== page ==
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Thomas Perez, Assistant Attorney General for the Civil Rights Division (CRD) in the Department of Justice (DOJ), is the quintessential Obama appointee – capable of feeling the proverbial pea of discrimination under a thousand mattresses. A self-styled redeemer, Perez aims to save the weak and the exploited from the ravages of America’s purportedly intractable bigotry. His passion for this mission recently prompted him to tell an American Constitution Society (ACS) gathering, to enthusiastic applause: “I love this job.” Elaborating on that theme, Perez cited the deep satisfaction he had derived from successfully prosecuting a pair of white racists who had attacked a black man in a South Carolina restaurant. Why, in a nation where black-on-white crimes far outnumber their white-on-black counterparts, did Perez elect to focus on an instance of the latter? Just remember that Perez views the U.S. as a veritable snake pit teeming with racist white vipers, and the question answers itself.
Perez comes to the Obama administration with a wealth of experience as a protector of white racism’s many alleged victims. Indeed, he served as a prosecutor with the Civil Rights Division of Bill Clinton‘s DOJ in the early 1990s, and as that same Division’s Deputy Assistant Attorney General from 1998 to 1999. Also in the Nineties, Perez volunteered for – and later became a board member of – Casa de Maryland – a George Soros-funded advocacy group for illegal aliens. As Michelle Malkin has pointed out, this organization opposes the enforcement of deportation orders for illegals; has condemned the post-9/11 coordination of local, state, and national criminal databases; has published a “know your rights” pamphlet for illegal aliens; supports the granting of driver’s licenses to illegals; favors in-state tuition discounts for illegal-alien students; and laments “the history of domination” that has always afflicted nonwhites in the United States. According to Perez, Americans who call for the strict enforcement of immigration laws are … you guessed it: racists and “xenophobes.”
As a devoted advocate for illegal aliens and the dissolution of America’s borders, Perez found a natural ally in the late Senator Ted Kennedy, a man who never met an immigration scheme he didn’t love – provided, of course, that it was structured to import a massive, permanent Democratic voting bloc and economic underclass into the U.S. Thus, from 1995 to 1998, Perez served as Special Counsel to Kennedy, advising him on civil rights, criminal justice and constitutional issues.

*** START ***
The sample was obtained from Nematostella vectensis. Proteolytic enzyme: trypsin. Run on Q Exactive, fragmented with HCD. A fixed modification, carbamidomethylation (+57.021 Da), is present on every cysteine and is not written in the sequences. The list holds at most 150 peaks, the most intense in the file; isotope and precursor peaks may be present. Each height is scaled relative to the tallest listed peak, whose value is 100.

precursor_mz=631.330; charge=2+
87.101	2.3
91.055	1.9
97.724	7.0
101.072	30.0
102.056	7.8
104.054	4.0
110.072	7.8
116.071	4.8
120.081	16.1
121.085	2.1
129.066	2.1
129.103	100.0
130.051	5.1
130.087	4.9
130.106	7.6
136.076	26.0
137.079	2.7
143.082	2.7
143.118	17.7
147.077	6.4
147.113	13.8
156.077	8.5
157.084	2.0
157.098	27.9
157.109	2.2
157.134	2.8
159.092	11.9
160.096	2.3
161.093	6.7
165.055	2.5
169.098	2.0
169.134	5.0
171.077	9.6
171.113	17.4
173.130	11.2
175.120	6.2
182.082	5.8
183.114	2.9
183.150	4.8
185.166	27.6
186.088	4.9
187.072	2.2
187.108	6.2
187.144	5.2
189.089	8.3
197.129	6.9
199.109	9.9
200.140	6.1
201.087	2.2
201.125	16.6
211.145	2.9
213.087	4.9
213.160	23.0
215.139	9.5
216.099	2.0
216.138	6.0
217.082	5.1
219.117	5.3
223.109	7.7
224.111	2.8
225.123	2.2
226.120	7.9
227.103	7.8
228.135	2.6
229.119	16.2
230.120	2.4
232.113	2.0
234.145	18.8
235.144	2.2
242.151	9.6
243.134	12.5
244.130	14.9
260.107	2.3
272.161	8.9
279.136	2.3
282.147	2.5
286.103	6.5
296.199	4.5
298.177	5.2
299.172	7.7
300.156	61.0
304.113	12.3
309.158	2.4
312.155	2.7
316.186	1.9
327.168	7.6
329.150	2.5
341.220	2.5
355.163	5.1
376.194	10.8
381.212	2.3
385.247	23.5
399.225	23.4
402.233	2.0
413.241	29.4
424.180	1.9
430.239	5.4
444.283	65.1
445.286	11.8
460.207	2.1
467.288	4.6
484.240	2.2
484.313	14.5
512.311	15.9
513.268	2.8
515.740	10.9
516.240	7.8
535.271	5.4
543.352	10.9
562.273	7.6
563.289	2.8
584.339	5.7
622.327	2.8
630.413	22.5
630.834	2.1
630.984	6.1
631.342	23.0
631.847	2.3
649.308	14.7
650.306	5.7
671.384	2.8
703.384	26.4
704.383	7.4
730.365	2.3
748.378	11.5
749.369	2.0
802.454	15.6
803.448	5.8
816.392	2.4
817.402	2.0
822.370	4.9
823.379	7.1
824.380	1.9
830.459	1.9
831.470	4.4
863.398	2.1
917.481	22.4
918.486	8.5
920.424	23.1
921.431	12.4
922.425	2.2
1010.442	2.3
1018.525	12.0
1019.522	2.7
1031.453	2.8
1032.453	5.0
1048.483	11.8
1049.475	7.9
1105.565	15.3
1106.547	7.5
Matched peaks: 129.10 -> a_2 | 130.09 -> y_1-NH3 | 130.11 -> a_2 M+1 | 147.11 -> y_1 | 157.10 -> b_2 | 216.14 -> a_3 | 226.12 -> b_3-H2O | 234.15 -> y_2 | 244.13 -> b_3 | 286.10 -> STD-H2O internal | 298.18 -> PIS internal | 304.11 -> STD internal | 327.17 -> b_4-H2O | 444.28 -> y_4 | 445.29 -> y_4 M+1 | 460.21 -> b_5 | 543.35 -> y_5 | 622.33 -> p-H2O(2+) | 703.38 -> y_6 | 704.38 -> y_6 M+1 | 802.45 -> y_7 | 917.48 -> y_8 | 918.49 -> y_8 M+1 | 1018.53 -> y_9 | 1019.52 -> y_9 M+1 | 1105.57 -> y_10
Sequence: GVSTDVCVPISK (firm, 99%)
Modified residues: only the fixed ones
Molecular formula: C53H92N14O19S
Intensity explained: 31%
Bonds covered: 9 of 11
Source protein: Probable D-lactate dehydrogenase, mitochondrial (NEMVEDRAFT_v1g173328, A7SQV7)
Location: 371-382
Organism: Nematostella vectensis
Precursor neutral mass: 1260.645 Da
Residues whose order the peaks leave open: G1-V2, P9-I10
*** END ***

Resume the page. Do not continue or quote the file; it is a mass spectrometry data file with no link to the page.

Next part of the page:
In 1996, Perez was instrumental in facilitating the passage of the Church Arson Prevention Act, a bill founded on the premise that southern black churches were being targeted with disproportionate frequency by (presumably white) arsonists. That premise, it turned out, was 100-percent false. But crusaders like Perez are impressively immune to facts that, were they to be acknowledged, would inconveniently interrupt the self-satisfied, public exhibitions of moral preening that are their stock-in-trade.
Illegal Mexican immigrants and southern black church congregations are only two of the many victim groups to which Perez solemnly pledged his advocacy when he joined the Obama administration. As Byron York reports, Perez has articulated his view that the Civil Rights Division’s role is to help people who are “living in the shadows” – a reference not only to illegal aliens, but also to “our Muslim-American brothers and sisters subject to post-9/11 backlash”; “communities of color disproportionately affected by the subprime meltdown”; “LGBT brothers and sisters … forced to confront discrimination”; and “all too many children lacking quality education.” Such is life, as Perez sees it, in the Good-Ol’ jingoistic, Islamophobic, racist, homophobic, child-hating U.S. of A.
From the moment he first joined the Obama team, Perez pledged to greatly expand the DOJ’s prosecution of alleged hate crimes. Perez also made it clear, as Byron York again informs us, that he would view “disparate impact” as prima facie evidence of discrimination. In other words, if a company makes its hiring or promotion decisions based on the results of employee-aptitude tests on which whites as a group score higher than blacks, or if a particular bank rejects black loan applicants at a higher rate than white applicants, those racial disparities are proof of injustice – period, end of story.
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